Rasputin’s strange death opens the story; the politically influential mystic who was seen as a holy man by some and a degenerate womanizer by others –  was almost impossible to kill.

“Enough cyanide to finish off ten horses. A dozen bullets. An ax to the head. And still they had to drown him.”

With hope that Rasputin’s mysterious power to stop the bleeding of their hemophiliac son had been passed on to his daughter, the royal Alexandra and Nicholas decide to adopt Rasputin’s young daughter, Masha, after his gruesome death.

The Royals

Masha and her sister are brought to the palace to live, and the tale begins.  As the days grow grimmer, with Nicholas forced to abdicate and the royal family imprisoned, Masha shows her power not to be mystical or medical.   Her talent lies in weaving stories – some based on folklore, others on her father’s exploits – that distract the young prince from his constant pain.  The prince cannot be relieved by morphine in the fear that he would become dependent on the drug.   Through Masha, the narrative goes back and forth from opulent times of the past to their current imprisoned state.

Harrison uses her own power with language to inform the reader about the lives of the royals with their sumptuous surroundings and expensive trinkets (those  Fabergé eggs among them).   To follow Harrison’s meandering from Nicholas’s courtship of Alexandra to Rasputin’s early escapades before becoming the tsarina’s advisor, it would help to know the history of the Russian revolution. Harrison ruthlessly hopscotches back and forth and sideways through the years, and it’s easy to get lost.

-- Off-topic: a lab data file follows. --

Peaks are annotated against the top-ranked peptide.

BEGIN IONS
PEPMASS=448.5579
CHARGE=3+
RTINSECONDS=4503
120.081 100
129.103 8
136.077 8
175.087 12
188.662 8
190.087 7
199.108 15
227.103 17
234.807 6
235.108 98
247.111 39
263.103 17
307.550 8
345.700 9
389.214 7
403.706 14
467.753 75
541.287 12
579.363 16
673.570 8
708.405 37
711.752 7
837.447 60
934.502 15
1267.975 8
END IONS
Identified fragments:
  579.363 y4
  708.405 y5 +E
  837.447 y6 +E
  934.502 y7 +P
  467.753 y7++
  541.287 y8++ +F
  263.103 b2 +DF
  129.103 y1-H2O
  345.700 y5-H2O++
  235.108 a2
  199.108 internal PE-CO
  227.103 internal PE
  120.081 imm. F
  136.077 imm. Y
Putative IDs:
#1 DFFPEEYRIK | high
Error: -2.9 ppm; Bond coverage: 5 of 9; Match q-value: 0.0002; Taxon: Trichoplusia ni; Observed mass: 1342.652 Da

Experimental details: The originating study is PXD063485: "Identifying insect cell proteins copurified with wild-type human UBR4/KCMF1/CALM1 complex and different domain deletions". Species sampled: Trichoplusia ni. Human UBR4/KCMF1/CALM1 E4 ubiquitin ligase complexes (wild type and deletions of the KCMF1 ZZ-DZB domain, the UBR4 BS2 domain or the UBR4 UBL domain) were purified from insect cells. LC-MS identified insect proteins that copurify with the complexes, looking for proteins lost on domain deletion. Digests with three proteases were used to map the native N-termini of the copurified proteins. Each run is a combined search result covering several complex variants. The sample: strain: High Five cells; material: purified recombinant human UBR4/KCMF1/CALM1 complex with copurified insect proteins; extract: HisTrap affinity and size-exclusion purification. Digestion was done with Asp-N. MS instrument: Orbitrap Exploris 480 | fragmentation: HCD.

Although the execution of the royal family is well documented in history, Harrison’s description of their death is no less jarring, and with more brutal impact because the scene does not appear chronologically.  Harrison inserts the details unexpectedly, between blithe stories of Rasputin’s escapades and Masha’s new life with her husband, a royalist supporter who never abandons hope that the tsar is alive and will be reinstated.

Just as in real life, Masha eventually makes her way to America to become a lion-tamer in the Ringling Brothers Circus, and  Alyosha’s diary of his last days, is mysteriously delivered to her, confirming his death and the end of the dynasty.

With young Alyosha’s bravery as he grows into a manhood suddenly cut short, and Masha’s circumspect observations of Rasputin as a kind  and loving father, the historical fiction becomes a poignant account of a brutal time in Russian history.  Not an easy read, Enchantments requires undivided attention to follow, but if you’d like to imagine how these legends of history lived, loved, and managed each day, Harrison offers a believable possibility from a different perspective.